Goaltending has been steady, too, and not just Marc-Andre Fleury (16-10-3).

Newcomer Filip Gustavsson, who was acquired in the Cam Talbot trade with Ottawa, had the Wild's best breakout performance of the first half: His results are the reason why the team has deployed an approximate 60-40 split in net.

Since Nov. 19, when Gustavsson posted his second victory after starting 1-4-1, he has gone 10-3 while tying for the lowest goals-against average (1.85) and boasting the third-highest save percentage (.933) among netminders who have logged at least eight games.

"The goaltending has been extremely strong since the first four games," Guerin said.

Up front, Kirill Kaprizov continues to lead the way, his 59 points (27 goals and 32 assists) in the league's top 15.

Zuccarello (19-29-48) is on track for another career year, and so is Joel Eriksson Ek (18-22-40). Matt Boldy, who signed a seven-year, $49 million contract extension earlier this month, is up to 16 goals, which is already more than he had last season when he shined as a rookie alongside 30-goal scorer Kevin Fiala before Fiala was traded to Los Angeles in the offseason.

Four other players have at least 20 points and another six are in double digits, depth production that reinforces the timely scoring that's helped the Wild eke out on-brand wins.

"We have players that have good offensive capabilities," Guerin said. "There's Kirill on the high end of it, but the other guys can all contribute. They're all the same type of player that won't do it unless they're playing extremely hard and gritty. When they play like that, then their talents come out even more."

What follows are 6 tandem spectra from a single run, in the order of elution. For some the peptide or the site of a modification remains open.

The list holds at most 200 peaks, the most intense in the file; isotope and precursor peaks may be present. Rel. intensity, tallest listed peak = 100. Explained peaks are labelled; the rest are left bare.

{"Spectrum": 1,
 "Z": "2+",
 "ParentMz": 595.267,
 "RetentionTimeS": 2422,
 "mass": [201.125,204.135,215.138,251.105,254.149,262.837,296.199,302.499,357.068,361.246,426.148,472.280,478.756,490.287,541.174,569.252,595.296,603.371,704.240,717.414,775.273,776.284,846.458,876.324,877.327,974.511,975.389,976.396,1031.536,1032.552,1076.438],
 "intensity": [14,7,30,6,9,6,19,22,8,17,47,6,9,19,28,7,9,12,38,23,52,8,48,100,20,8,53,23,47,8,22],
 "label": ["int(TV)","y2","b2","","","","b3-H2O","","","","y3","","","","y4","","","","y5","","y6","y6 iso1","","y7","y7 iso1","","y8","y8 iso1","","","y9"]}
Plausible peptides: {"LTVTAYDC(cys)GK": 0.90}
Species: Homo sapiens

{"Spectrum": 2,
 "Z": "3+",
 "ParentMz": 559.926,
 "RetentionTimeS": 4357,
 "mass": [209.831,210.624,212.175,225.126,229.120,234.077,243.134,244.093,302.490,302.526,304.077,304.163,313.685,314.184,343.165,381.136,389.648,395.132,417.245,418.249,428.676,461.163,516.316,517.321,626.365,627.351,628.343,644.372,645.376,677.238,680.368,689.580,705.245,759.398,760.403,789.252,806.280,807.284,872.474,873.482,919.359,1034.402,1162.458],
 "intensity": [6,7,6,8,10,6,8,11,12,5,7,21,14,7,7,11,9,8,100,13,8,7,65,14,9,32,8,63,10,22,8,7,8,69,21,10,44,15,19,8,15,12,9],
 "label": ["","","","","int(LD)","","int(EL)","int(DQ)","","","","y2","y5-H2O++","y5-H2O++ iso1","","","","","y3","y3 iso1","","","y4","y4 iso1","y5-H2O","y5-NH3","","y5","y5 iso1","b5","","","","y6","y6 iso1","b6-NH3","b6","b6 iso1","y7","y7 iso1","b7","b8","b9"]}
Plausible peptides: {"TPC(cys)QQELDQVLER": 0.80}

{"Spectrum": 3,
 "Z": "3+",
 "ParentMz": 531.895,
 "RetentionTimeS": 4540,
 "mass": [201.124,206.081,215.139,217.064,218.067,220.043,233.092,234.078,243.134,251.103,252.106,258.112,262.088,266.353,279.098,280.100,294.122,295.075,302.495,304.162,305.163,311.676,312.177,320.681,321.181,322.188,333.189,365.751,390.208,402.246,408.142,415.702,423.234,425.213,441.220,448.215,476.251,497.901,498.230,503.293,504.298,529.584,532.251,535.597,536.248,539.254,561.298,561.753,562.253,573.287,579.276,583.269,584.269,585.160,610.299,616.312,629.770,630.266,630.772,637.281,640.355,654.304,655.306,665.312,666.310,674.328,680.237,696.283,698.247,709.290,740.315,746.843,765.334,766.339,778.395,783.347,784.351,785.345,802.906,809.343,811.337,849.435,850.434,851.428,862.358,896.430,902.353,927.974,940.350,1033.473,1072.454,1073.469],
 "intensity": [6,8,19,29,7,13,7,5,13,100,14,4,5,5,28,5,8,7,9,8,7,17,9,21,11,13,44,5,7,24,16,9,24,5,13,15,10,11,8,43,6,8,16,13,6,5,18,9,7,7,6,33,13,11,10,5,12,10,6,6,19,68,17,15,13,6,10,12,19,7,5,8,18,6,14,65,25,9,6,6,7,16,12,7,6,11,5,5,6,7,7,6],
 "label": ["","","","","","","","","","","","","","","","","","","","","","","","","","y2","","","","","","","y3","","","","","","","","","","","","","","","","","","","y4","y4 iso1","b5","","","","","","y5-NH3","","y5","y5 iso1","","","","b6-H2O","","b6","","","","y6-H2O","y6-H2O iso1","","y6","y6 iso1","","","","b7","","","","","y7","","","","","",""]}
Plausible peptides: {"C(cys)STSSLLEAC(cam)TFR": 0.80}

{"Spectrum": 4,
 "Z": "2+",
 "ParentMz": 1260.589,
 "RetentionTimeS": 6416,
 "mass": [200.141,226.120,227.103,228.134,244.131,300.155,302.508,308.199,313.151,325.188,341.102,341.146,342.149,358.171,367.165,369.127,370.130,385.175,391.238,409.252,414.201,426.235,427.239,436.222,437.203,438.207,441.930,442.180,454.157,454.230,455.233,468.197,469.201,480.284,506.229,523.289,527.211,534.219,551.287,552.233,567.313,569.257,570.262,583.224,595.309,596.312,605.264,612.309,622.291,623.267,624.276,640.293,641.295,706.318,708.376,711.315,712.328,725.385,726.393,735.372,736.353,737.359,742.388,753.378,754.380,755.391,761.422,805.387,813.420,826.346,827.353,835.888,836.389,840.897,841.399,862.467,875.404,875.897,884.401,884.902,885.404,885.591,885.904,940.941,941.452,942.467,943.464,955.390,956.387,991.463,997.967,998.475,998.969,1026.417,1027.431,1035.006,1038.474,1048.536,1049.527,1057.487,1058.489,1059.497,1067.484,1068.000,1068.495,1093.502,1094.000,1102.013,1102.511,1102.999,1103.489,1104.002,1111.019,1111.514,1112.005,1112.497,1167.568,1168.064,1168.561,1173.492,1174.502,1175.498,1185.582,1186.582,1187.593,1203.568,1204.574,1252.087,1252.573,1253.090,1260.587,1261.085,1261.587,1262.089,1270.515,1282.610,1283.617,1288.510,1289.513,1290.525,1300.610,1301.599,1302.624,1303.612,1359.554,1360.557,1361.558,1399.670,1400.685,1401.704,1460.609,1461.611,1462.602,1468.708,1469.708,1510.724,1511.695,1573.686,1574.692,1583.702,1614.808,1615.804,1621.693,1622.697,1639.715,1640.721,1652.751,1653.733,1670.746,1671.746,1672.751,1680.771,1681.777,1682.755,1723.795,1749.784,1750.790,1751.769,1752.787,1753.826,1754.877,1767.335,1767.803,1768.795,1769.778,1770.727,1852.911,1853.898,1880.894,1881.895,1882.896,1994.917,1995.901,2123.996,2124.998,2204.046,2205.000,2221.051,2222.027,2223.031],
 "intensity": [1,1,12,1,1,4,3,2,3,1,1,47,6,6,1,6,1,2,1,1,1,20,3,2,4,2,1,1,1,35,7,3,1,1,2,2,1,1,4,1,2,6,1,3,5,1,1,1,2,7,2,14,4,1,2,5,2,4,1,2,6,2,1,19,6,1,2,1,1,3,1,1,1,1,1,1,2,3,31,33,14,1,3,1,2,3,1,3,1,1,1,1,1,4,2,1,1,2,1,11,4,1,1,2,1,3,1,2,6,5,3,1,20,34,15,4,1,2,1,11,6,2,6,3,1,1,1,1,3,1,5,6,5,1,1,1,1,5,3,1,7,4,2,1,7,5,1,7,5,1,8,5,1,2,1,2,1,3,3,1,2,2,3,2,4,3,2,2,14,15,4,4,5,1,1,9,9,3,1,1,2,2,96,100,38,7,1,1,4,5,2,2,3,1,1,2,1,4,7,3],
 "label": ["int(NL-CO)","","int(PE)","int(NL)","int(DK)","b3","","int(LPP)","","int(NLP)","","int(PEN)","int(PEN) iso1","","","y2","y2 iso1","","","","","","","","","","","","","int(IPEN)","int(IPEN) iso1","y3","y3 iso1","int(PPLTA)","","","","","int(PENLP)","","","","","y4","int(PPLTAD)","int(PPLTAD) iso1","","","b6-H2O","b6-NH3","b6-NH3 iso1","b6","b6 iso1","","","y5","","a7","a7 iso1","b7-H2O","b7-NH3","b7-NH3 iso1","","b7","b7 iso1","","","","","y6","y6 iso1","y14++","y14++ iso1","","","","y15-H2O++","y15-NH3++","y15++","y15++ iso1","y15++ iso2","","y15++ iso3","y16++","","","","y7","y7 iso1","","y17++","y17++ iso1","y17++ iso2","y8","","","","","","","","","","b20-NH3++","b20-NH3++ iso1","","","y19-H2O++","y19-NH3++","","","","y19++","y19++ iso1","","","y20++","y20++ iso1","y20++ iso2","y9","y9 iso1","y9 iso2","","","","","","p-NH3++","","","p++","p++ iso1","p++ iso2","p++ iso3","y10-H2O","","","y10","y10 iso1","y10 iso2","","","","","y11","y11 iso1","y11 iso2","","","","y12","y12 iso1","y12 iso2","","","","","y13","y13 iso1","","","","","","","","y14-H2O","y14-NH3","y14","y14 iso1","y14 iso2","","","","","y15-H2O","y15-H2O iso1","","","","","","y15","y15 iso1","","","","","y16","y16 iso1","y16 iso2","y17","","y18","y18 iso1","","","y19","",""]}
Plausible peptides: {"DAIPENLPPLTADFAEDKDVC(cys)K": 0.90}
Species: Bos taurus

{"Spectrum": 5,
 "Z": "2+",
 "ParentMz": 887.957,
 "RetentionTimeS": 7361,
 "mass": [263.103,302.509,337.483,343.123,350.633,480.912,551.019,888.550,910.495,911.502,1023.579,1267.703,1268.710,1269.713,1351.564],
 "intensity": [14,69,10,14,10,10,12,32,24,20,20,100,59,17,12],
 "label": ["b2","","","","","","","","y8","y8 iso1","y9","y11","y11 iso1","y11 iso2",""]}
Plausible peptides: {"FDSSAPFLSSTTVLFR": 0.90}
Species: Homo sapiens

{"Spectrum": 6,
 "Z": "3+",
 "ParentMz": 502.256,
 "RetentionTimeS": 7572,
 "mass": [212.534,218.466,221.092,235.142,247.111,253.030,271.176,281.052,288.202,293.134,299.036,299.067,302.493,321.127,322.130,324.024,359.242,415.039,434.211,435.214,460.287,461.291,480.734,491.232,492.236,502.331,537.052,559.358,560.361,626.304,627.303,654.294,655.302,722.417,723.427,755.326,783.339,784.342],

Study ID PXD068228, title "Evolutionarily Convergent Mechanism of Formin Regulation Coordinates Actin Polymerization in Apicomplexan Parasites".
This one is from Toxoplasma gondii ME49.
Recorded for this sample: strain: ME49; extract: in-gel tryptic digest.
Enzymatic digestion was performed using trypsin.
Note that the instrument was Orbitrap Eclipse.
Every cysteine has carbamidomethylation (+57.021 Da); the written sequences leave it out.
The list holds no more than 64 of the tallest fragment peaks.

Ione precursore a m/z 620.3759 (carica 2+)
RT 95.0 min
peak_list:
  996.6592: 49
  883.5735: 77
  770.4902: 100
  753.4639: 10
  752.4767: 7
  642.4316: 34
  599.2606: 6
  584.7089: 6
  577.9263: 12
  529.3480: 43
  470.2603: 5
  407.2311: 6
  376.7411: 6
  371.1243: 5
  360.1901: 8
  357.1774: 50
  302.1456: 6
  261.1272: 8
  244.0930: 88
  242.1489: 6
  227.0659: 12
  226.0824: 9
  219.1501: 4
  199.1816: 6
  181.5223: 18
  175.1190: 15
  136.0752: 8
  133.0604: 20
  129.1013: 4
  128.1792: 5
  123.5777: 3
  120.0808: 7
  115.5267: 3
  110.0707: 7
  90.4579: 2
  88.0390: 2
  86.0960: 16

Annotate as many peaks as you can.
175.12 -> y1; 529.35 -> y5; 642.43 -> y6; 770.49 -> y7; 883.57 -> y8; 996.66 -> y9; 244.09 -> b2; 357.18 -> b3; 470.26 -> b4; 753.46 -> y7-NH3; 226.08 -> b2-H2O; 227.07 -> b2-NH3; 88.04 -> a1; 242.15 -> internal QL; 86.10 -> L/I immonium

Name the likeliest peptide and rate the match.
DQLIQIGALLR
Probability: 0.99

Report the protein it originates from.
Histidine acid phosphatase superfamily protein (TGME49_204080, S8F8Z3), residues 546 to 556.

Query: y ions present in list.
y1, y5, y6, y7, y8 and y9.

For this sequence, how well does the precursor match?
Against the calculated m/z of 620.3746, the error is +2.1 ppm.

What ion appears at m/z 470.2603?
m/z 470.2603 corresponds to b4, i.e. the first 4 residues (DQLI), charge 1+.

Against a deadline

While this is "a pretty good team" to Guerin, he still has an opportunity to make adjustments.

The NHL trade deadline is March 3, and the Wild have money to spend before another severe salary-cap crunch in the summer induced by the Zach Parise and Ryan Suter buyouts.

Still, the Wild haven't frequently brought in rentals under Guerin's leadership, and that might be all they can afford considering their looming pinch. Even when he was an active shopper last year, Guerin re-signed two of the Wild's pickups (Fleury and Jake Middleton) and didn't lose Tyson Jost (waivers) until this season; Nic Deslauriers was the only addition to leave.

Guerin could also trade Matt Dumba, who is set to reach unrestricted free agency when his current five-year, $30 million deal expires in the offseason.

But Dumba is still a top-four defenseman on the Wild despite being a healthy scratch recently, and his exit would leave a gaping hole on the blue line unless the Wild land a comparable player.

"I don't want to make our team worse," Guerin said. "Matt's a good player. I don't care what's going on right now and the fact he's been out two games in a row. Matt's still a good player. I've always said I like Matt. My job is to make us at the very least the same, not worse."

Resuming the race

Regressing certainly wouldn't help the Wild hold their ground in this push to the playoffs.

Yes, they regained third place in the Central ahead of their layoff, but they did so by leapfrogging defending Stanley Cup champion Colorado by only a point. Nashville also isn't too far behind and St. Louis may be further back, but the Blues are tough to discount because of their pedigree. (Only the first three seeds in the division receive an automatic playoff berth.)

As for the wild-card outlook, the Wild's 58 points would barely get them into the second and final spot.

These margins weren't always so specific, but that's the tightrope the Wild are now walking.

How well they keep their balance will decide the team's fate.

"Our group is extremely aware of where we're at and what we're doing," coach Dean Evason said, "and how we need to do it to move forward."